Intel's new Silvermont architecture offers greater performance using less powerView gallery - 3 images
ARM is currently king of the hill when it comes to mobile devices, with ARM architecture the basis of processors and systems on a chip (SoC) including Qualcomm’s Snapdragon, NVIDIA’s Tegra, Texas Instruments’ OMAP, the CORTEX series and Apple System on Chips found in iPhones and iPads. It’s obviously not a situation Intel is happy with and the company has high hopes that its new Atom chip design called Silvermont will help change the mobile silicon landscape.
Manufactured using Intel’s 22 nm SoC process and boasting its 3-D Tri-Gate transistors, Intel says its Silvermont architecture provides three times the peak performance of current-generation Atom processors, or the same performance using a fifth of the power.
As well as being targeted at mobile devices, such as smartphones, tablets, entry level laptops and in-vehicle infotainment systems, the power-sipping Silvermont design is also aimed at microservers and network and communication infrastructure devices.
Delivering what Intel calls an industry-leading performance per-watt efficiency, the Silvermont microarchitecture boasts a new out-of-order execution engine, a new multi-core system that is scalable up to eight cores, support for power sharing between CPU cores and GPUs, and hardware management of burst frequency based on thermal, electrical and power delivery constraints.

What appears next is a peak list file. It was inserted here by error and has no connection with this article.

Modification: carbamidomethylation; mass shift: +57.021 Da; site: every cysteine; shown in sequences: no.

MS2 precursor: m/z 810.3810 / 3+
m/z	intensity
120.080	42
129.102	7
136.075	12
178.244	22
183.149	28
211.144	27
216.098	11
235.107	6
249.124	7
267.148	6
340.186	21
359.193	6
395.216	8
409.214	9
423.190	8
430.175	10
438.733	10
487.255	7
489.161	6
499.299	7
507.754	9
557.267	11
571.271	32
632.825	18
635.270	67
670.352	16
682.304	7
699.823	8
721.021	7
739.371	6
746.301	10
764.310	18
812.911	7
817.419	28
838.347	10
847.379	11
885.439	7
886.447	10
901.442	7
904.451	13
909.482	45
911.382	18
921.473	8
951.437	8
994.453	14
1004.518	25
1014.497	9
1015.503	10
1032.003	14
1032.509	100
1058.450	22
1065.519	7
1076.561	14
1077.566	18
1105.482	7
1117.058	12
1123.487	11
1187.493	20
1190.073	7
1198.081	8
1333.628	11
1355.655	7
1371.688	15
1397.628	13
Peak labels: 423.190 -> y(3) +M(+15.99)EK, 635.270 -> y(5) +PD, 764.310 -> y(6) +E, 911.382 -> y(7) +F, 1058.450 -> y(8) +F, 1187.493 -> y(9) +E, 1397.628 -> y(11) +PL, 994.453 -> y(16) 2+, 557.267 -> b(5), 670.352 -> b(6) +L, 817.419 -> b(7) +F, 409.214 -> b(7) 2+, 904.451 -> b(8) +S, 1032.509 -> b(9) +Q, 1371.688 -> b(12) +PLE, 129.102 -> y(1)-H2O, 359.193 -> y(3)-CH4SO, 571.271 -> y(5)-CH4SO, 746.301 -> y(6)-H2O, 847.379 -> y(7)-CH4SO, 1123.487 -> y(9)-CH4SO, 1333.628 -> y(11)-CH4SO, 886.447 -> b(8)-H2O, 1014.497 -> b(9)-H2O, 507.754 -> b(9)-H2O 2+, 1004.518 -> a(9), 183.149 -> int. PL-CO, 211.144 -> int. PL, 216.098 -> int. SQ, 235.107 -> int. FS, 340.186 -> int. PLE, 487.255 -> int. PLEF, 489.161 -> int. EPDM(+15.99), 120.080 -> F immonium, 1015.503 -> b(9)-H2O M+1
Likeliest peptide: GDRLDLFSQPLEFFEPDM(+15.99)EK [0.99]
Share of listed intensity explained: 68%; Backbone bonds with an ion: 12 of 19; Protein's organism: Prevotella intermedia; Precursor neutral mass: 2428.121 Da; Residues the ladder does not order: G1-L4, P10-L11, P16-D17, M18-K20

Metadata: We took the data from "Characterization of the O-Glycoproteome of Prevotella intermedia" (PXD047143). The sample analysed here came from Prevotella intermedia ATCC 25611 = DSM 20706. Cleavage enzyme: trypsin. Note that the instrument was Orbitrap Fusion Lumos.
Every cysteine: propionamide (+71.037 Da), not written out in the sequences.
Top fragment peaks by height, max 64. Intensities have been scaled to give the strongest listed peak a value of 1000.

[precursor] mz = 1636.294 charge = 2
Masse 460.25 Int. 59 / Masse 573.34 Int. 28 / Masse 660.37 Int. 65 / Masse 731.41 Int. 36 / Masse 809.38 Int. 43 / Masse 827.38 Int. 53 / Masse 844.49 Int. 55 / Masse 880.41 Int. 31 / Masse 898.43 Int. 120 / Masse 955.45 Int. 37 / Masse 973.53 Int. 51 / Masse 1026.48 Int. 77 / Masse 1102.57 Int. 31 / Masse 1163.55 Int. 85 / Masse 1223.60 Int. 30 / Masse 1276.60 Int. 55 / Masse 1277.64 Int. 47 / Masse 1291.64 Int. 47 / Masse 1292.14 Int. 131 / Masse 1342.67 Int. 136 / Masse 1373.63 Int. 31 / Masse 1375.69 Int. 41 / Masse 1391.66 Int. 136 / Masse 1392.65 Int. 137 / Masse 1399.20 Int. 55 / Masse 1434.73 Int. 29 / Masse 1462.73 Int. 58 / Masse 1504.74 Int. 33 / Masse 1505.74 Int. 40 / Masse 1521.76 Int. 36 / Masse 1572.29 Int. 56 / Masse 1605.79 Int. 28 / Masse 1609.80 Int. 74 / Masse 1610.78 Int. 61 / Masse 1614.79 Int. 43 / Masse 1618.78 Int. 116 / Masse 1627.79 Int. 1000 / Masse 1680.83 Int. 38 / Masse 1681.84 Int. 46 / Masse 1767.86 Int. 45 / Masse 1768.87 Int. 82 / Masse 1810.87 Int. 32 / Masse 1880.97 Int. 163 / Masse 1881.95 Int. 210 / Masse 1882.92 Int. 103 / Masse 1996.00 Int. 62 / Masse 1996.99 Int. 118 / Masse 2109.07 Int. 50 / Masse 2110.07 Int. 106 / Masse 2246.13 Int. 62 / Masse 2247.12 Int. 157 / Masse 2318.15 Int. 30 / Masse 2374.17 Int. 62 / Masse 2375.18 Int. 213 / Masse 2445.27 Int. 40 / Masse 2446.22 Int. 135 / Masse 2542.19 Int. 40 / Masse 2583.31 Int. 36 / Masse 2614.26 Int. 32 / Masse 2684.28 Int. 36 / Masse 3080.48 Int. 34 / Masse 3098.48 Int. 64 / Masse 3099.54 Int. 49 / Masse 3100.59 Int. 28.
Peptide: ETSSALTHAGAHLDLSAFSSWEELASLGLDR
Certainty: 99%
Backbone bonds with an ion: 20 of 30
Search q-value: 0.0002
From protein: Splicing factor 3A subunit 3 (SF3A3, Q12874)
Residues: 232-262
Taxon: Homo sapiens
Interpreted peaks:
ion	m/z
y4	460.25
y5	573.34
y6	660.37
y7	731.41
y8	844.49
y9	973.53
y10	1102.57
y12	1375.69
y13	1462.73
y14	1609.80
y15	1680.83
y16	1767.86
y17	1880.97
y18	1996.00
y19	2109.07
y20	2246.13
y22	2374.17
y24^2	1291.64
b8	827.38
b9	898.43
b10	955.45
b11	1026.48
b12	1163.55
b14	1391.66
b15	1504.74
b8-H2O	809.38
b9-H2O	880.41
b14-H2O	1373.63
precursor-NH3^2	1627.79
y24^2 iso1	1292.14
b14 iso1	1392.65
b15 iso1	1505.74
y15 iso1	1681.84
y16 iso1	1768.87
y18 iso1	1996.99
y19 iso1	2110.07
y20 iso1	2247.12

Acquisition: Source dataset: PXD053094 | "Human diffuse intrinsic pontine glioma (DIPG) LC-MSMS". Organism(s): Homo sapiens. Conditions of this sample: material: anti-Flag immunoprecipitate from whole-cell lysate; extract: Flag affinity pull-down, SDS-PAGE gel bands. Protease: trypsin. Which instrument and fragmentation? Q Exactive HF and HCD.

Silvermont-based products will start appearing in the second half of the year, with “Avoton” headed for microservers and data centers, and “Rangeley” aimed at entry- to mid-range routers, switches and security appliances. Also due to ship by the end of the year is “Merrifield,” which is aimed at high-end smartphones, and the quad-core “Bay Trail” SoC, which will power tablets and entry laptop and desktop computers.
With the mobile computing landscape evolving at a rate of knots, it’s not surprising to learn that Silvermont is the first in a family of cores that Intel will refresh every year.